Tenderness, warmth. Comforting campfires and long stories. Brushing the tendrils of hair out of your child’s sleeping face. Patience. Learning to be a beginner. Plump peaches. Quiet.

Hope. Kindness and mercy, especially in the face of something traumatic. Lending a hand. Mercy. Happiness that radiates up from your toes. Concerts. Living out loud. Learning to let go of who you were.  Wide toothy smiles.

The solid notion that life indeed goes on, which most days presents itself as laundry to be folded and dishes to be done.

The End.

Mother’s Day Recap

Mother’s Day Recap

I woke up to someone calling from the bathroom about a (pee-pee) related accident.

There were disagreements about what we were wearing and how we were doing our hair.

Nobody seemed to be a fan of breakfast, and the baby was hungry and clingy most of the morning.

Thankfully though, we made it to church (albeit late) but at least we had all calmed down and we were past yelling and being grouchy with each other, which felt like a small miracle given the morning’s events.

At lunch there were jokes, silly toddler insights, earnest trying to be kind and patient, forgiveness of morning sins, and a deep-seated of joy of just being together for a good meal.

Until the baby started crying. Crying-crying, the needs-to-be-taken-out-of-the-restaurant crying.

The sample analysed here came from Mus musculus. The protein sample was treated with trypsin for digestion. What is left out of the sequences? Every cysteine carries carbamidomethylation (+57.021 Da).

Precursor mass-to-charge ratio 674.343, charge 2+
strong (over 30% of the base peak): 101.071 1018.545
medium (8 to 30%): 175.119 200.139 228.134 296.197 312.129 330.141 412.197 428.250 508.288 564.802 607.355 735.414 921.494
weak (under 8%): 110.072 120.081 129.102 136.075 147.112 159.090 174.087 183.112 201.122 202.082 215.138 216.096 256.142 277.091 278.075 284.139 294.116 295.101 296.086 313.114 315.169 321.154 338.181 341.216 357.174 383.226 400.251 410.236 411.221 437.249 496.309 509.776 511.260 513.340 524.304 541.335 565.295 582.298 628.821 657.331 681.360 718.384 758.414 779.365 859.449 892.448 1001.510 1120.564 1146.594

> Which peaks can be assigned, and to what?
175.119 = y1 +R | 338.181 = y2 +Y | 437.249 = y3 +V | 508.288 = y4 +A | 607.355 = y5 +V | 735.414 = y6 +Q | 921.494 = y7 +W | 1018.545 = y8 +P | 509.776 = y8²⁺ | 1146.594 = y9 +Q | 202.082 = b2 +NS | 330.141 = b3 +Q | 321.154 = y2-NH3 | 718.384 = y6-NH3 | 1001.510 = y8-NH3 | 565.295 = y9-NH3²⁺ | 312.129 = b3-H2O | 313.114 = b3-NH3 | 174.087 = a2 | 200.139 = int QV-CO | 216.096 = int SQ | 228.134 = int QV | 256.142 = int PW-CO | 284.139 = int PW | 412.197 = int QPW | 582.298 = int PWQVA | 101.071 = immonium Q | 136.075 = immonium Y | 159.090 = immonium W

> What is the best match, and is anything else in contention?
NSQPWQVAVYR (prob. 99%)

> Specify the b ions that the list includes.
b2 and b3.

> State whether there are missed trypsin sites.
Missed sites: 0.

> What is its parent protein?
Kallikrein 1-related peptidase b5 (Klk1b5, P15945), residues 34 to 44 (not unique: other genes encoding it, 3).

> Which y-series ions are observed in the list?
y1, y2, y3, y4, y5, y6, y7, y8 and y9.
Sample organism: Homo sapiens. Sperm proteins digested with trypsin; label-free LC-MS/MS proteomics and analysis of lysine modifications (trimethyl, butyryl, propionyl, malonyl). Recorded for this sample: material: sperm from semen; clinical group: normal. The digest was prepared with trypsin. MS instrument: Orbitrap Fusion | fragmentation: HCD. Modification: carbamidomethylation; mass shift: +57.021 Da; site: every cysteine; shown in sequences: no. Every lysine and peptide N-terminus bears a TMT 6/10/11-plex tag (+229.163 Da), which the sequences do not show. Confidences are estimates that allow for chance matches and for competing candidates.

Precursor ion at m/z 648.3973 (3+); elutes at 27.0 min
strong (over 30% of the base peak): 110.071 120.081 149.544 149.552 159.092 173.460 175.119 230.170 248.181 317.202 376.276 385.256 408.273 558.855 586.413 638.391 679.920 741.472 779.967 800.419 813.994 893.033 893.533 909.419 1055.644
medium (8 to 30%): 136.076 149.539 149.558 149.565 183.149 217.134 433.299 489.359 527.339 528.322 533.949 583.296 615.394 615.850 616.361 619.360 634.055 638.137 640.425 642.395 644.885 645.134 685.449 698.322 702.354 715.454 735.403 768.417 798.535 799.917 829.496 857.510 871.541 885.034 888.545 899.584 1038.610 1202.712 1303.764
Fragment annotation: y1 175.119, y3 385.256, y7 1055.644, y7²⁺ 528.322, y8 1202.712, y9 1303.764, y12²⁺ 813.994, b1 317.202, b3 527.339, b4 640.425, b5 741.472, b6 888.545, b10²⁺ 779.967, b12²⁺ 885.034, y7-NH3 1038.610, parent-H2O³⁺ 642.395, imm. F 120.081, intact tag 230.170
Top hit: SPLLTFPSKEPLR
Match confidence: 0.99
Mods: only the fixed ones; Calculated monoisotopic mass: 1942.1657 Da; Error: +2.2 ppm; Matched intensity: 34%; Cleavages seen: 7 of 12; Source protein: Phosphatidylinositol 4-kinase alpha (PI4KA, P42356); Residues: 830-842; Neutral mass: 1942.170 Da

And to me, this is the perfect Mother’s Day. Could I deal without all the hassle, attitudes, diaper changes and I don’t wannas that seem to flow through my life right now? Of course.

But then I wouldn’t have the sacred role of being a mother, and being able to see everyone at their best and worst and have the privilege and honor of loving them all anyway.

We are raising small humans, which despite all of the things, ALL of the things (those things that I throw my hands up in the air about and the constant subject of many quick prayers) is a gift. A big, luxurious, crazily wrapped gift, but still, a lovely gift.

5 Gifts to Give Yourself for Mother’s Day

Yes, 5 gifts to give yourself this Mother’s Day.

Especially if you are a mother with a young family.

1. Grace.

Truth: We all need it, and especially those on the first line of defense (read: moms of toddlers) need lots of it, in huge serving sizes. Give it to others, your little ones, most importantly to yourself often.